Schönfeld was born at Hildburghausen, in the Duchy of Saxe-Meiningen, where he had a distinguished career at the gymnasium. On leaving the gymnasium, he desired to devote himself to astronomy, but abandoned the idea in deference to his father's wishes. He went first to Hanover, and afterwards to Kassel to study architecture, for which he seems to have had little inclination. 1849 found him studying chemistry under Bunsen at Marburg, where his love for astronomy was revived by Gerling's lectures.
In 1851 he visited the Bonn Observatory and studied astronomy under Friedrich Wilhelm Argelander. In 1853 he was appointed assistant, and in the following year won a doctor's degree with his treatise Nova elementa Thetidis. At Bonn he took an important part in preparing the Durchmusterung of the northern heavens. He took up the investigation of the light-changes in variable stars, devoting to this work nights which, on account of moonlight, were unsuitable for zone observations. The results of these researches were published in the Sitz. Berich. Wien. Akad. vol. xlii.
For a short time he was a Privatdozent at Bonn, but in 1859 he was appointed director of the Mannheim Observatory. The instrumental equipment of that observatory was somewhat antiquated, his largest telescope being a small refractor of 73 lines aperture, but he selected a line of work to suit the instruments at his disposal, observing nebulae and variable stars and keeping a watch on comets and new planets. The results of his observations of nebulae are contained in two catalogues published in the Astronomische Beobachtungen der Grossherzoglichen Sternwarte zu Mannheim, 1st and 2nd parts (1862 and 1875), and those of his variable star observations appeared in the Jahresberichte des Mannheimer Vereins für Naturkunde, Nos. 32 and 39 (1866 and 1875).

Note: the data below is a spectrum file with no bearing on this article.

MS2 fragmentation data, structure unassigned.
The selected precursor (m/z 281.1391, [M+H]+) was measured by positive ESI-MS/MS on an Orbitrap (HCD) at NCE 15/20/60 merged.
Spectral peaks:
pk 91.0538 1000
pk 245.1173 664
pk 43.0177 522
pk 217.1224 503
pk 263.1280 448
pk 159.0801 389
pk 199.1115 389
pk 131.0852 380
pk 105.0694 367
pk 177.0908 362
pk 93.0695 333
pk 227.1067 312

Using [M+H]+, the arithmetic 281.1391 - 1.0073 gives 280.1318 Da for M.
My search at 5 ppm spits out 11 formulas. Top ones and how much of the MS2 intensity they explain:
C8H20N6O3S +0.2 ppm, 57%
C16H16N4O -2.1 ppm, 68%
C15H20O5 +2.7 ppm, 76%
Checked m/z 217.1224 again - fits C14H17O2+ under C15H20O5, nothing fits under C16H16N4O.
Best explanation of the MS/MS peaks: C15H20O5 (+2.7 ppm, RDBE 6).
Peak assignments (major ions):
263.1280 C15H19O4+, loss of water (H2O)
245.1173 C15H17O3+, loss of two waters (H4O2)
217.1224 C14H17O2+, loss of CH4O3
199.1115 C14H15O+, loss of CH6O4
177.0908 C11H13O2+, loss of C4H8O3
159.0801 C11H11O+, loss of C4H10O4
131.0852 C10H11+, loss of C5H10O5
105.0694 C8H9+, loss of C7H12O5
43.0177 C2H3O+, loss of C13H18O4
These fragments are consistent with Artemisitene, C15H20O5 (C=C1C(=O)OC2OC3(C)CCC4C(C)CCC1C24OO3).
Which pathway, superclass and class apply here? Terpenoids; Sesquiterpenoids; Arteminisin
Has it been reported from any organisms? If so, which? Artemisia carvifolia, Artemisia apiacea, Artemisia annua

On the death of Argelander, which occurred on February 17, 1875, Schönfeld was appointed to succeed him as director of the Bonn Observatory, and soon after his appointment he began his last and greatest piece of work, the extension, on Argelander's plan, of the survey of the heavens down to 23 degrees of south declination. The experience gained on the northern survey under Argelander's direction enabled Schönfeld to introduce some improvements in the methods employed, which increased the accuracy of this work, which was practically accomplished in March 1881, some revision only remaining to be done. These zone observations afforded 363,932 separate places of stars, and form the groundwork of the catalogue of 133,659 stars between 2 and 23 degrees south declination, which was published in 1886 as the eighth volume of the Bonn observations.
Schönfeld was a member of the Astronomische Gesellschaft from its foundation in 1863, being a member of council up to 1869, and in 1875 becoming editor of its publications and secretary in conjunction with Winnecke. In 1878 he was elected a Foreign Associate of the Royal Astronomical Society.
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